Benefits of All-Boy and All-Girl Camps
Some kids thrive at camps where the social pressure to impress the opposite sex is not an issue.
Summer camp can be a place where memories are made and lasting friendships begin. While sleep away and day camps are typically coed, some parents and their children prefer single-sex camps in part for their opportunity for empowerment.
Less social pressure
All-boy or all-girl camps are usually smaller, so interactions are more intimate and, because there are no social pressures from the opposite sex, campers feel more confident in their environment.
“I think the boys and girls like to be surrounded by whatever they’re classifying as,” says Alexis Featherman, program manager at Camp Kelly in Tunkhannock, PA. There’s less pressure to act cool or look good and kids can act more authentically and explore outside their comfort zones.
“For parents of girls, they like the idea of their daughters being at a camp where they are not being judged by their appearance and can feel free to interact with other girls and not have the social pressures that boys would add to the mix,” says Renee Flax, director of camper placement for the American Camp Association, New York and New Jersey. “For boys, it is very much the same philosophy. Parents want their sons to have strong role models from the counselors at camp.” At single-sex camps, most counselors are exclusively male or female for the comfort of campers.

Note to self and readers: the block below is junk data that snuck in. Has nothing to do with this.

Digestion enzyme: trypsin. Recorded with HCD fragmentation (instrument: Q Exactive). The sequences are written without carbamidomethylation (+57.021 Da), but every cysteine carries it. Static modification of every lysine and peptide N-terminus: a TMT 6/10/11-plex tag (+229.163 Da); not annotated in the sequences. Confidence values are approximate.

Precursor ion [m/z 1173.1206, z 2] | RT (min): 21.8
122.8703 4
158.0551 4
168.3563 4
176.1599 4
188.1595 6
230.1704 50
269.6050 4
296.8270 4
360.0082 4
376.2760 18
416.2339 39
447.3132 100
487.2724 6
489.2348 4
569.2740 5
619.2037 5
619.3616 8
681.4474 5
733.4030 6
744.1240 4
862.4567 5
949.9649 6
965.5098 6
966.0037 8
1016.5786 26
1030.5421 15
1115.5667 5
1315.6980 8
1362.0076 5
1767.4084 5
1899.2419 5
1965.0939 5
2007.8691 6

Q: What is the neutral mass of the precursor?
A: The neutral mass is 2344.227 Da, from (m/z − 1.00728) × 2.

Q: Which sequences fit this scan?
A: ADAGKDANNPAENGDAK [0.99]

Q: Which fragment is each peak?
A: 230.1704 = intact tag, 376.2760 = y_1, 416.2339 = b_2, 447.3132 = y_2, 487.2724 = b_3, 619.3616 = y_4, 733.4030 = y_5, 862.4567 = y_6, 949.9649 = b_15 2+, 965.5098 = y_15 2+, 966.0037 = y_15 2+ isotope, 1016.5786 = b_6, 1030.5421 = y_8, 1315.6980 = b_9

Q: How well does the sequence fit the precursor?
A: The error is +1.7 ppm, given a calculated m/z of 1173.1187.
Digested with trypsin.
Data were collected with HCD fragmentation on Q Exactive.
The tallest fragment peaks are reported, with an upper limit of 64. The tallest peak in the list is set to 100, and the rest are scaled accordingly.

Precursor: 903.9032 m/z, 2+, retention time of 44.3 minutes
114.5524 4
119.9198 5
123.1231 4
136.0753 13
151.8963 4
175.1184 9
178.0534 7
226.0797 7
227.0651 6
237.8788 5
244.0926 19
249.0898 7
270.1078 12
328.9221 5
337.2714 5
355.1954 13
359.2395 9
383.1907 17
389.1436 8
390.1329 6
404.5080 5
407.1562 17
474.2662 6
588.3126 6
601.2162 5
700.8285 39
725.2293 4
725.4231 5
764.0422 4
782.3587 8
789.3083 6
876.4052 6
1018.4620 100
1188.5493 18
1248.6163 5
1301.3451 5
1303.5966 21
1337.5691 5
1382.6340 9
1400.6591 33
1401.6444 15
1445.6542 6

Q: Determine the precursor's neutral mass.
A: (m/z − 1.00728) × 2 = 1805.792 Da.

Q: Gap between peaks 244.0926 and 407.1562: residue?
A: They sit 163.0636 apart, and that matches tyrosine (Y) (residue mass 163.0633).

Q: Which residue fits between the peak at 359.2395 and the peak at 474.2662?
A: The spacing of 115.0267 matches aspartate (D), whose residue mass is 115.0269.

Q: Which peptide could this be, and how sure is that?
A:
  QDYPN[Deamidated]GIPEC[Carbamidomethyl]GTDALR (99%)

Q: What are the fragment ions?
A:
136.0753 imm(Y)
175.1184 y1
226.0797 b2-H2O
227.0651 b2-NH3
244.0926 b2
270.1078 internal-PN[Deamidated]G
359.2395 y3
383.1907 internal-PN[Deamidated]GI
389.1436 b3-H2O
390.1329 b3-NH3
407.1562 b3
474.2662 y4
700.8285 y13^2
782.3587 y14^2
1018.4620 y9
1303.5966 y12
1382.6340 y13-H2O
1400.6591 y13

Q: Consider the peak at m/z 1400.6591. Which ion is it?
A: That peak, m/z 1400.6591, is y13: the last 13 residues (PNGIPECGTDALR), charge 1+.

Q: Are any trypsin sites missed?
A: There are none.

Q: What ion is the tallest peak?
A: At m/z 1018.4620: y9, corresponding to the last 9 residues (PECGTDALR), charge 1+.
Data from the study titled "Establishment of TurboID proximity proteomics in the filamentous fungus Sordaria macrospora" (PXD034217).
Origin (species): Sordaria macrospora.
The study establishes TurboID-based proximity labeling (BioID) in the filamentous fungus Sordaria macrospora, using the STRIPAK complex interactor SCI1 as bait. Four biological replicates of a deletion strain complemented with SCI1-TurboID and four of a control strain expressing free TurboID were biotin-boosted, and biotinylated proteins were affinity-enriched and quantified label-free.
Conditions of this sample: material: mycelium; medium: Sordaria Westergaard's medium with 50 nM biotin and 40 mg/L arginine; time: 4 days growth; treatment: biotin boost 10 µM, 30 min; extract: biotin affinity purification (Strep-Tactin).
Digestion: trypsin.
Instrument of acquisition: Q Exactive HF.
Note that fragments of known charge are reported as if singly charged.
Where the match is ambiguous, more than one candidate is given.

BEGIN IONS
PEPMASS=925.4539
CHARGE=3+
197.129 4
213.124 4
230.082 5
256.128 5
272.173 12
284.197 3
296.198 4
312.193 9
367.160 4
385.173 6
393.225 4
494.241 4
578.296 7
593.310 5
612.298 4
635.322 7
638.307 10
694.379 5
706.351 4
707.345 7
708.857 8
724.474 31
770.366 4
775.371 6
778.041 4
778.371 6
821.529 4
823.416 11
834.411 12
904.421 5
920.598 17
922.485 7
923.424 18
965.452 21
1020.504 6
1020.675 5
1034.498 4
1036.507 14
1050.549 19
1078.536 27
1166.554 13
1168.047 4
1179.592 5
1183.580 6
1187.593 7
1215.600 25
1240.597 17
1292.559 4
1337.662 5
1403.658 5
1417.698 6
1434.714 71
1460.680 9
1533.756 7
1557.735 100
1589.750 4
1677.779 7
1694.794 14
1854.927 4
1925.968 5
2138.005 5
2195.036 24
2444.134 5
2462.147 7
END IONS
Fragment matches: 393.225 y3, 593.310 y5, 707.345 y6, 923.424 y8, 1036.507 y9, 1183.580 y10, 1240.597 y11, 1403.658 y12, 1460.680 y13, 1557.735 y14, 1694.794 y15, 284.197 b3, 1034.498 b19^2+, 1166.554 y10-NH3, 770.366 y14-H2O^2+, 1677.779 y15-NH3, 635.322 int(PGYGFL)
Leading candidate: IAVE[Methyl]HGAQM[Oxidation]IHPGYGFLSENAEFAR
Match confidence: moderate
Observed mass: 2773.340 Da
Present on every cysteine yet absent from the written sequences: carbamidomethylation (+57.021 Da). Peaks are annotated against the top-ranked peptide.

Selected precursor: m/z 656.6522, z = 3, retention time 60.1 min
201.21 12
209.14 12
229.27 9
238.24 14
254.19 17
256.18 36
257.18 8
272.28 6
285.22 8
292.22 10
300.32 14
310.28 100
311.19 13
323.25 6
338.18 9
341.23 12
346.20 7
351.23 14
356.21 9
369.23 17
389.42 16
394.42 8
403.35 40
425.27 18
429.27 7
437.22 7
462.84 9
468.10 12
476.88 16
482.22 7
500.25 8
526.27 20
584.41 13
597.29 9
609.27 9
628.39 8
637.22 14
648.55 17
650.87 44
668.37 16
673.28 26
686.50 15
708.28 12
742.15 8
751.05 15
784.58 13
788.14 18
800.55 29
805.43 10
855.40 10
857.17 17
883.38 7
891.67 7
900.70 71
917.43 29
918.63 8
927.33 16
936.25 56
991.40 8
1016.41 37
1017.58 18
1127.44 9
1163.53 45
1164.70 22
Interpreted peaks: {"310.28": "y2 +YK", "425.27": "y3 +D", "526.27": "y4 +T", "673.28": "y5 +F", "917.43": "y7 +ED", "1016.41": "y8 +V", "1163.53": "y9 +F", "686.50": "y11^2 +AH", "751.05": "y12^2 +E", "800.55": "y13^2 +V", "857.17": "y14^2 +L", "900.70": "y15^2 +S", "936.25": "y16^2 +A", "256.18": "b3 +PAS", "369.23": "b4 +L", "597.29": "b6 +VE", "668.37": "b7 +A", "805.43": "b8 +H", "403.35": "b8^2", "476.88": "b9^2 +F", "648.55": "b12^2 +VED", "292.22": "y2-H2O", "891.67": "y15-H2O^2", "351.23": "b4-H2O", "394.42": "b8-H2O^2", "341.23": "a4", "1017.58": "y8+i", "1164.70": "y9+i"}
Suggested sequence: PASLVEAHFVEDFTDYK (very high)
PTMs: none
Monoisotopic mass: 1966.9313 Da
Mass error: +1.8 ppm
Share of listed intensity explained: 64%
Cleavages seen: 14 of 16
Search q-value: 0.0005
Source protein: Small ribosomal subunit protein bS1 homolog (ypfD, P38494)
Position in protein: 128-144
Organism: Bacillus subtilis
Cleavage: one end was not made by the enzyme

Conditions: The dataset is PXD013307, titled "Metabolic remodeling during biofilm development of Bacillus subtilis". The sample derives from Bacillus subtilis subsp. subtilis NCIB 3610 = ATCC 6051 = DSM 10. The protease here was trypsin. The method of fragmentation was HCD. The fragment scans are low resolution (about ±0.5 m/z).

Without social anxieties there is more opportunity for growth. “Having an intentional population where kids have the opportunity to engage with their peers who understand them is huge,” says Brian Lux, director of Camp Sequoia in Pennsburg, PA. His camp was created 10 years ago for non-neurotypical boys to improve skills and encourage friendships. “A lot of these kids, they just need the time and space to be able to grow, and if you’re in a situation with too many moving pieces, it’s more difficult to experience the same level of success,” he says. Once camp is over, these lessons are taken back into a coed environment.
Some single-sex camps also provide on-site therapists and gender-neutral bunks for nonconforming campers. “At our Tri- State Camp Conference we offer several sessions about how to be inclusive,” says Flax. “In the past several years we see more and more camps offering specific programming that will make all campers feel comfortable and accepted.”
If your child is transgender or gender nonconforming, ask camps what kind of training they give their staff and the resources available on site. Find a camp that provides a safe environment where your child can grow, have fun and have something exciting to look forward to each year.
How to decide
Parents should understand their child’s interests and comfort level before they decide on a single-sex or coed camp. “If you can come up with a list of five must haves and then a secondary wish list, it will help you to understand which camps will actually fulfill your needs,” says Flax. “It is difficult to find one type of camp that will suit all of your requirements, but you can get very close if you research it well.”
Rose Destra is a freelance writer from PA.